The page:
These systems use the flow of energy from a hot reservoir to a cold reservoir to generate work or power. Heat engines rely on the differences between these two temperatures to convert heat energy into mechanical energy.

In a typical heat engine, a cylinder filled with gas or liquid is heated by a hot source and then cooled by a cold source. The expansion and contraction of the material inside the cylinder drive a piston that can be used to turn a shaft, create motion, and generate power. Examples of heat engines include internal combustion engines and steam engines.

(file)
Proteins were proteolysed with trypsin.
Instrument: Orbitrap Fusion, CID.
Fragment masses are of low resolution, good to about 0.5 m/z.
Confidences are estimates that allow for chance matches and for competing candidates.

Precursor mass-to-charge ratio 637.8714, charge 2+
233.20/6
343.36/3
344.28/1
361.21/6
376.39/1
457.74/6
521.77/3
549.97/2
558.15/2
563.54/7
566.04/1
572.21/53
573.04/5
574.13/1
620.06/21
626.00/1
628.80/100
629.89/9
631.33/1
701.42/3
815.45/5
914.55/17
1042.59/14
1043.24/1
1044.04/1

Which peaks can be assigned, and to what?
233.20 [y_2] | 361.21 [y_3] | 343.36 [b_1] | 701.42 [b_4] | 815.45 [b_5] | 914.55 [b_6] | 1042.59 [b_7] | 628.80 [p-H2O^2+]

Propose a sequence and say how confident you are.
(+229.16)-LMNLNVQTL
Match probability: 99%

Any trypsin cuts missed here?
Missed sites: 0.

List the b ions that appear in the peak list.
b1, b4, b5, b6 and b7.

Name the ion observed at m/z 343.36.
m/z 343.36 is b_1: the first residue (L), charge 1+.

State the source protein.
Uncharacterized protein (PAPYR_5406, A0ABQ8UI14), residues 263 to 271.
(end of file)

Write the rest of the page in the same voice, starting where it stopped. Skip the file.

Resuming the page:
1. Internal Combustion Engines

Internal combustion engines are a type of open system in thermodynamics and are examples of heat engines. This means that they are engines that take in a mix of air and fuel and combine them to produce energy. This energy is then used to drive the vehicle forward.

The engine works by drawing in air and fuel through an intake valve and compressing it in a cylinder, which is then ignited by spark plugs or diesel injectors. The burning of the fuel generates heat, which expands and creates pressure to turn the crankshaft and generate motion. The exhaust gases are then expelled out of the engine through an exhaust valve.

The key point about internal combustion engines as an open system is that energy is taken from the environment and converted into useful work.

1. Gas Turbines